The Search for Immortality

Michael Fossel /

Posted on: November 11, 2015 / Last Modified: April 15, 2024

Editor’s Note: This is chapter four from The Telomerase Revolution: The Enzyme That Holds the Key to Human Aging …and Will Soon Lead to Longer, Healthier Lives. If you have not done it yet, you should first read Chapter 3 – Why We Age.


Old theories never die; their proponents do. Anonymous


The Telomerase RevolutionFor twenty-five years, medicine has teetered on the brink of transformation.

By 1990—thanks to Hayflick, Olovnikov, Harley, and others—we had a basic understanding of cell aging but were only beginning to suspect that cell aging explained human aging. The idea that telomeres might help us cure age-related disease was at best a cautious dream.

New theories require data, but also demand determination and patience. The telomere theory of aging was no exception. As with any new theory, it wasn’t enough to be right or to have supportive data. It takes time for a new theory to gain acceptance. As we approached the turn of the century, a new generation of scientists and physicians began to work and build their careers with a new view of how aging and age-related diseases work.

One: Promising Beginnings

Geron, a biotech company based on telomere research, was founded by Michael West in 1990. Mike West saw the implications of cell aging for human disease. Geron’s initial goal was to find a way to intervene in the aging process. Mike showed genius in his grasp of the aging process, and he conveyed his vision to his investors in a valiant effort to move the burgeoning field of telomere biology from the laboratory to the clinic.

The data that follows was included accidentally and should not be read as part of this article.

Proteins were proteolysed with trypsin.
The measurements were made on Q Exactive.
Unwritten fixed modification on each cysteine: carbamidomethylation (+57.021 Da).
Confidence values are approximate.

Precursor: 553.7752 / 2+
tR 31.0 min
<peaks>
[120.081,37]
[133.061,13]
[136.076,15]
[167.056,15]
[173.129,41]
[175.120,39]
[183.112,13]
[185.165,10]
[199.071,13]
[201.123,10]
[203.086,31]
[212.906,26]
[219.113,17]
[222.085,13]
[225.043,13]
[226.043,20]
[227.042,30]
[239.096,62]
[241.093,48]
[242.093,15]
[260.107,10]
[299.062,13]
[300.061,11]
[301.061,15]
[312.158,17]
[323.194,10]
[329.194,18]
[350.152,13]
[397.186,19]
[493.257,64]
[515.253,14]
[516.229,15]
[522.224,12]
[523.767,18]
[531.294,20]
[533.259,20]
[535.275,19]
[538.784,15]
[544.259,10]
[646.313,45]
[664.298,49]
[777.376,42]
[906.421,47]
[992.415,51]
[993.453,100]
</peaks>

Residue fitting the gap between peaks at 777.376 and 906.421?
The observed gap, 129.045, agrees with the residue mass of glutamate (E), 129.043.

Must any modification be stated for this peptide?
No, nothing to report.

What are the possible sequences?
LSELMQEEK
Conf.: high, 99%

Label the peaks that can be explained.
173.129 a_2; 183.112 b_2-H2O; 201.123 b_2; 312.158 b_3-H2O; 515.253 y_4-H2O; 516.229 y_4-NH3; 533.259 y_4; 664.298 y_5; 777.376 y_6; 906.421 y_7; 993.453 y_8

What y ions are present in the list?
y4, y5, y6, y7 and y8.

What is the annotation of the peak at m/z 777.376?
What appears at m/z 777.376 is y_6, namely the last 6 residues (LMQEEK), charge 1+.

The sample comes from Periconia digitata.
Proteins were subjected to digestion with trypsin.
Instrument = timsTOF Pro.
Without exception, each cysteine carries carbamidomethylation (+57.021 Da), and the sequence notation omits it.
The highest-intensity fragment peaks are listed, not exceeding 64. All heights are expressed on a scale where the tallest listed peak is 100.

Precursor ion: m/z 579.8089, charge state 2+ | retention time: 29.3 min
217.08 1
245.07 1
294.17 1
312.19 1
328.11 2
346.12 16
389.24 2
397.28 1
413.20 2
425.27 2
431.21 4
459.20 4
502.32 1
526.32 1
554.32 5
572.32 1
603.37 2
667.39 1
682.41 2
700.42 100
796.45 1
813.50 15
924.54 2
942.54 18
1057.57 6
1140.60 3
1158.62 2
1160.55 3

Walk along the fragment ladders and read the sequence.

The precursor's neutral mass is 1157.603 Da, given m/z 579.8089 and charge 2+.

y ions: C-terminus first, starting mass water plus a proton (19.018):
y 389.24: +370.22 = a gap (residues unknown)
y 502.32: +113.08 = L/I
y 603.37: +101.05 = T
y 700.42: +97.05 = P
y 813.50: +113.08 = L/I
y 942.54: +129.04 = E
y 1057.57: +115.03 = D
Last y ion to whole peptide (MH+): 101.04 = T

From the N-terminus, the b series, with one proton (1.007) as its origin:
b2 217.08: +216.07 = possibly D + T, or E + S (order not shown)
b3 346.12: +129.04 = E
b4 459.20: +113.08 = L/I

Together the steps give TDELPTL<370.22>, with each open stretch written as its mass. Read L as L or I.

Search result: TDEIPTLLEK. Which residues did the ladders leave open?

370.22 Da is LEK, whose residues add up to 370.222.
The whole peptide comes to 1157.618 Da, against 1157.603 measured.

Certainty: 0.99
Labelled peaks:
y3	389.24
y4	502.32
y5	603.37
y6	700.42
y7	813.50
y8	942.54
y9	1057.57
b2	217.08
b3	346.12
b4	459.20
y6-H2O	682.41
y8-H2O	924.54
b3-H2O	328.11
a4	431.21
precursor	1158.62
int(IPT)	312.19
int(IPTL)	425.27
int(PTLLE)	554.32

Geron Corporation—the name comes from the Greek root word for aging—was the first biotech corporation aimed directly at preventing and reversing human aging. Geron hired Cal Harley as their chief scientific officer in 1992. Eventually, the company held most of the major patents for potential clinical interventions that arose from telomere research. Geron had three major thrusts:

  • Using telomerase activation to treat aging and age-related diseases
  • Using telomerase inhibition to treat cancer
  • Developing stem cell therapies

The ideas that aging was driven by telomere shortening and that we might be able to change the aging process were novel and, unsurprisingly, difficult for many people to accept. Even for those who saw the potential, there was little solid supporting data during those first ten years. Investors and board members could easily grasp the potential for a cancer therapy, but they had a harder time believing in the idea that we might reverse the cellular aging process and create profitable cures for age-related diseases. Even some of those who were key players in the field, Len Hayflick among them, remained leery of the idea that telomerase might play a role in human aging. This inherent conservatism—and the cautious fiscal decisions that it drove—reflected the views of most of the scientific community throughout the 1990s.

Nonetheless, the first ten years at Geron were heady times for those of us who saw the potential of telomerase for treating human aging and disease. During that time, Geron focused on understanding how telomerase works, identifying its co-factors amassing data on the correlation between telomere length and cell aging in multiple cells and species, and other side issues. They conducted important research on telomeres in cancer cells and stem cells. And in 1999 Geron finally clinched the case, showing that telomere shortening doesn’t merely correlate with cell aging, but causes it.